Is this flaw a government backdoor? No. But it is a chink in WhatsApp’s claim to protecting its users. Let’s hope the company thinks over this issue and decides to implement some changes as a result.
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3 comments on “WhatsApp vulnerability could allow Facebook and others to read messages”
David, here's an important quote from The Guardian story:
"Asked to comment specifically on whether Facebook/WhatApps had accessed users’ messages and whether it had done so at the request of government agencies or other third parties, it directed the Guardian to its site that details aggregate data on government requests by country."
"WhatsApp later issued another statement saying: “WhatsApp does not give governments a ‘backdoor’ into its systems and would fight any government request to create a backdoor.”
This is crucial because the first paragraph doesn't answer the reporter's question; have WhatsApp broken encryption on behalf of the government?. They could have categorically denied it and said "no" but they didn't.
The second paragraph is WhatsApp saying they haven't built a backdoor FOR governments. That's important, it implies that the 'backdoor' exists (we now know it does), but that it'll be used BY WhatsApp on a case-by-case basis (i.e. on behalf of the governments).
The other thing I find dislike is that the 'Security Notifications' option is off by default. Even if somebody had switched it on only the sender, and not the recipient, would be notified of a key change. The behaviour in Signal is different.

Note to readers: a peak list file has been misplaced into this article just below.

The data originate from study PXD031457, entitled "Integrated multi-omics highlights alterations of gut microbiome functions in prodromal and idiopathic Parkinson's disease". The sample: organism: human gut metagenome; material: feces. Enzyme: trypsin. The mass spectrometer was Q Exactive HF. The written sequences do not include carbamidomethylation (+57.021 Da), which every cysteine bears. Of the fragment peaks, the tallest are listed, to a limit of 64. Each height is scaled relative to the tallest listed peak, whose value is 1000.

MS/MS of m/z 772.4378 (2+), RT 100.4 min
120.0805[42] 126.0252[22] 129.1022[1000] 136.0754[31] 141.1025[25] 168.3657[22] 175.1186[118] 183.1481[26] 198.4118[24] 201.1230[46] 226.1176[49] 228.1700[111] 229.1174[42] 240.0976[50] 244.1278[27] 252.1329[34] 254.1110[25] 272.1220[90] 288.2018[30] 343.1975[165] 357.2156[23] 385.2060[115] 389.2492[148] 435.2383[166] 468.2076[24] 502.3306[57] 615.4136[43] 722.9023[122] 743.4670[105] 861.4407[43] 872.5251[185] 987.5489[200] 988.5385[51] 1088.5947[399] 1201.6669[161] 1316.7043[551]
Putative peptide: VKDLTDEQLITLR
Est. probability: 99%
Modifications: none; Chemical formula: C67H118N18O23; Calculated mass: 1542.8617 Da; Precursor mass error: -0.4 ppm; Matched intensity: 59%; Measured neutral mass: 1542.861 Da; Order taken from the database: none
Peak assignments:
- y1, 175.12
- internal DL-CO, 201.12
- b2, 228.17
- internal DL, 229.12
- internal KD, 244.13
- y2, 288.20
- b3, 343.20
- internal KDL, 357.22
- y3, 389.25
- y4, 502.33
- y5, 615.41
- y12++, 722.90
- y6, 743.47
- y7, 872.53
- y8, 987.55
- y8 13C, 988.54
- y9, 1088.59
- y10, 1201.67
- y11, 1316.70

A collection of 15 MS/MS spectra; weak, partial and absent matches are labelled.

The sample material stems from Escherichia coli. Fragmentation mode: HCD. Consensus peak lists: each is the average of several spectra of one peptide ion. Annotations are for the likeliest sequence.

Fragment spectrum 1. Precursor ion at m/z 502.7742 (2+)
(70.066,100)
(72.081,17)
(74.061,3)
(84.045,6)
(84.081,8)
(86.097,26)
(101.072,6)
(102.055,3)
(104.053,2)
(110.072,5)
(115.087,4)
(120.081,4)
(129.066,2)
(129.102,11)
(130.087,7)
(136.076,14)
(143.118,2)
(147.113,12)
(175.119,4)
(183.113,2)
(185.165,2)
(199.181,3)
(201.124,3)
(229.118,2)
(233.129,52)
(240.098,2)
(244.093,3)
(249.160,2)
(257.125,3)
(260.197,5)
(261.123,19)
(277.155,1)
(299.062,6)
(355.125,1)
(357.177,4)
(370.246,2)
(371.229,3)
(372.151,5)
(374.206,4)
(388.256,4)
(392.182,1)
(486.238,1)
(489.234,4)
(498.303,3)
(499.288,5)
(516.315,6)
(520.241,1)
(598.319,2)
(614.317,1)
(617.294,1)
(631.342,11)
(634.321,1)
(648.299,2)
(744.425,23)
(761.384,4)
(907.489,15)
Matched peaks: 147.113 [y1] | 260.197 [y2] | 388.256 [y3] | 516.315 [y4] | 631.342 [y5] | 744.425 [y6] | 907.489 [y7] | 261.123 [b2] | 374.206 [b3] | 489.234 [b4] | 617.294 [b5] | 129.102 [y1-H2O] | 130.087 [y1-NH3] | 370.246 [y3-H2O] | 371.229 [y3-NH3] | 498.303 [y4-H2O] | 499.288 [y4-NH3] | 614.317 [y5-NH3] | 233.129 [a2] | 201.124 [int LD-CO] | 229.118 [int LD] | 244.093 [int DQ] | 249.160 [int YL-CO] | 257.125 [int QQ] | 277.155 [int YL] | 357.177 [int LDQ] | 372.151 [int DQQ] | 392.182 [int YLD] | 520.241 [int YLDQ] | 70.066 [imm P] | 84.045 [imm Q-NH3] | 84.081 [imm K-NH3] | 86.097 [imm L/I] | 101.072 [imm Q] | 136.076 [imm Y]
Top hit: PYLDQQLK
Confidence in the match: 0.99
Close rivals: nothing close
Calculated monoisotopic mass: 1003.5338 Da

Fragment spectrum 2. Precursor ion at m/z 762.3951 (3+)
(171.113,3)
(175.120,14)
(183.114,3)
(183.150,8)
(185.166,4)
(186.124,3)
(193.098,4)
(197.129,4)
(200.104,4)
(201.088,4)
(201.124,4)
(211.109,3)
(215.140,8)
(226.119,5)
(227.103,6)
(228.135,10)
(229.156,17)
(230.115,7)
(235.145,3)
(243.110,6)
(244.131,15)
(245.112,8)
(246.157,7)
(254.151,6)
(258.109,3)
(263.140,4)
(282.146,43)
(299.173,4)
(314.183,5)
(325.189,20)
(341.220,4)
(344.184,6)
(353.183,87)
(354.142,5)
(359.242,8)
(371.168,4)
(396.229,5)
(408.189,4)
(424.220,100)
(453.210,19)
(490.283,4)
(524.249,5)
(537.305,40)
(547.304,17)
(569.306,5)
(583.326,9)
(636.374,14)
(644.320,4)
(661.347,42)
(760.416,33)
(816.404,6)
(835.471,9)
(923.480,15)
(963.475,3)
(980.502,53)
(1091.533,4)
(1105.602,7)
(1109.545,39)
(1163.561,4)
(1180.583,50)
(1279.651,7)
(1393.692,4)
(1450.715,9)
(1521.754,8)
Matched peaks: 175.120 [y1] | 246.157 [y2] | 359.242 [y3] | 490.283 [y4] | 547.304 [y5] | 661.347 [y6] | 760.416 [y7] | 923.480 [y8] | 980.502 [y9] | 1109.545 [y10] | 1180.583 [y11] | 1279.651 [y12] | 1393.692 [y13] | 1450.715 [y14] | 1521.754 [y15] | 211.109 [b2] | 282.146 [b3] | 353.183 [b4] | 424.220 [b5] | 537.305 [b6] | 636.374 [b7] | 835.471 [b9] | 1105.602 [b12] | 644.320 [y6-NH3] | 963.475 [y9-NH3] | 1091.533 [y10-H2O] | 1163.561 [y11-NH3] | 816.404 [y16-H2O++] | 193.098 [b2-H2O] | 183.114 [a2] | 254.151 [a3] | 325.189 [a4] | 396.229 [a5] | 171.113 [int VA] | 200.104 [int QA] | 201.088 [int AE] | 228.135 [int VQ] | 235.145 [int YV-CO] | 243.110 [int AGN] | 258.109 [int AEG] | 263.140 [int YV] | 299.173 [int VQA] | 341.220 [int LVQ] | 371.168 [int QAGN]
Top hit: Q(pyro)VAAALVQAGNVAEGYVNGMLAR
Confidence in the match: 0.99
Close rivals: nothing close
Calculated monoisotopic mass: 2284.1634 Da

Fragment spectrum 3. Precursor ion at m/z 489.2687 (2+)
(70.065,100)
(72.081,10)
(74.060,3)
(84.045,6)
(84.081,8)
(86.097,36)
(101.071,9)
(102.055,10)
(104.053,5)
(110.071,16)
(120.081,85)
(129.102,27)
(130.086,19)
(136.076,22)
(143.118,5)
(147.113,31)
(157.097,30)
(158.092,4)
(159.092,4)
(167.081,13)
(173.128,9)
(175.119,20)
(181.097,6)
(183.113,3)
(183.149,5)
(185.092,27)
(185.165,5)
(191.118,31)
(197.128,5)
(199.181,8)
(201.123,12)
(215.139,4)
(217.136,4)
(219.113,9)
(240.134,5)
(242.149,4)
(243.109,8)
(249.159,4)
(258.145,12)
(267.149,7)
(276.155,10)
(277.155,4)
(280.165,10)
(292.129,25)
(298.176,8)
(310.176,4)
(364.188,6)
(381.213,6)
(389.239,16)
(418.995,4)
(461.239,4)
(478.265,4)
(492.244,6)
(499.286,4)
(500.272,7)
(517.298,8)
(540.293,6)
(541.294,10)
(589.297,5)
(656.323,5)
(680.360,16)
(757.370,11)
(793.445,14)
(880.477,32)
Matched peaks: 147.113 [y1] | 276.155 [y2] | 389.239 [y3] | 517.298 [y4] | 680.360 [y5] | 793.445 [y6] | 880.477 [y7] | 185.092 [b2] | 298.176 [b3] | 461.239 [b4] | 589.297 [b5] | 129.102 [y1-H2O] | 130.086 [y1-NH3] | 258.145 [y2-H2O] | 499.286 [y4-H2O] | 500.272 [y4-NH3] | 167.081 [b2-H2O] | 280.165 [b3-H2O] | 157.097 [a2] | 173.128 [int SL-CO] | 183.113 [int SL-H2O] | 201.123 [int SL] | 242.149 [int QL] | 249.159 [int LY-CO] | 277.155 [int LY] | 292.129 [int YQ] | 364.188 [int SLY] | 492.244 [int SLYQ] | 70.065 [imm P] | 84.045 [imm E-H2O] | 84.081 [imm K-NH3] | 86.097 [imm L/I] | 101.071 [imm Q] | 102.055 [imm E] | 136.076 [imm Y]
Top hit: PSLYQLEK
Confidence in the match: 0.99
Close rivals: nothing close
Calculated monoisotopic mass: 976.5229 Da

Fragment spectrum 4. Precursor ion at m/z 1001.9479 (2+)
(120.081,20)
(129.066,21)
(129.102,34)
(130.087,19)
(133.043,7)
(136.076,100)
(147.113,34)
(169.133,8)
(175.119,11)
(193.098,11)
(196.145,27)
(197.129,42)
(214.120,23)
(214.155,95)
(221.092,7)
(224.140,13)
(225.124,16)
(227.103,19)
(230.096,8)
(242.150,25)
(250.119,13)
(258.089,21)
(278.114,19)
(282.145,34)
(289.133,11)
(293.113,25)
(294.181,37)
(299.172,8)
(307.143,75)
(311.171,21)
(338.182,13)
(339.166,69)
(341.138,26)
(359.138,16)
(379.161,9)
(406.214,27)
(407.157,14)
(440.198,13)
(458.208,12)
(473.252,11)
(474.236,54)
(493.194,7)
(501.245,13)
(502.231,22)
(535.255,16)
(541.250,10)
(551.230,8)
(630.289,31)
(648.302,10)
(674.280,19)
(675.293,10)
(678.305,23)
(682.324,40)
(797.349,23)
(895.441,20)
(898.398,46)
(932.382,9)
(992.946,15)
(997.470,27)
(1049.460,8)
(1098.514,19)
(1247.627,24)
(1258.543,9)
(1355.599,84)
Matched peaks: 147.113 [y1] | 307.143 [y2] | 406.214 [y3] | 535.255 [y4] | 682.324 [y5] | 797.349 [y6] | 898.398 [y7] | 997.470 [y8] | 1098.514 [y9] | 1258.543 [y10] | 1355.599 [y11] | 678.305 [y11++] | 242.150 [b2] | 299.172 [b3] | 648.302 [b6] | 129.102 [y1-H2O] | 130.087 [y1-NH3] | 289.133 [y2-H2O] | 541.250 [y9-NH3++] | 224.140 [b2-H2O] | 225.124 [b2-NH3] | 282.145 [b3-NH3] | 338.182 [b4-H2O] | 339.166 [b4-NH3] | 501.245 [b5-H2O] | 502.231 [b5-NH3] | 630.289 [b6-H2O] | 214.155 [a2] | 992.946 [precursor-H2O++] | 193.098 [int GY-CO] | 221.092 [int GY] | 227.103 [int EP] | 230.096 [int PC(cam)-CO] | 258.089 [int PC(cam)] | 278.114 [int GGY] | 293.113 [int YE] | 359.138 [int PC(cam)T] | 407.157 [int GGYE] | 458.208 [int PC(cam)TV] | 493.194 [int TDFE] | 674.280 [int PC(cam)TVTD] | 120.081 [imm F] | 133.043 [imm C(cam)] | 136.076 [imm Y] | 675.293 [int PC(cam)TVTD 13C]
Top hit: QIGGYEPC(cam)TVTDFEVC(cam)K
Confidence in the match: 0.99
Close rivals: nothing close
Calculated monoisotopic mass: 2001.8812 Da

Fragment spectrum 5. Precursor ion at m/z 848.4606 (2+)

Your article David doesn't reference the comments of Lead Developer Moxie Marlinspike who helped WhatsApp implement the Signal ratchet. He has written a blog post which readers may find informative:
The gist of the article is this:
"The only question it might be reasonable to ask is whether these safety number change notifications should be "blocking" or "non-blocking." In other words, when a contact's key changes, should WhatsApp require the user to manually verify the new key before continuing, or should WhatsApp display an advisory notification and continue without blocking the user."
"Given the size and scope of WhatsApp's user base, we feel that their choice to display a non-blocking notification is appropriate."
The Guardian have also published a couple of related articles as well:
Thanks to Bob, he made the most important point, Signal is the safest, more secure app. We all know that Facebook has its sights set on somehow, or eventually gaining insight into all that hidden data to try and monetize the information to serve ads. Facebook has also been caught with both hands in the cookie jar many times before. In other words, less than trustworthy over time. So, as always, the big techies are always putting profits over users. Is greed the right word?
bottom line if you care about security, just use signal.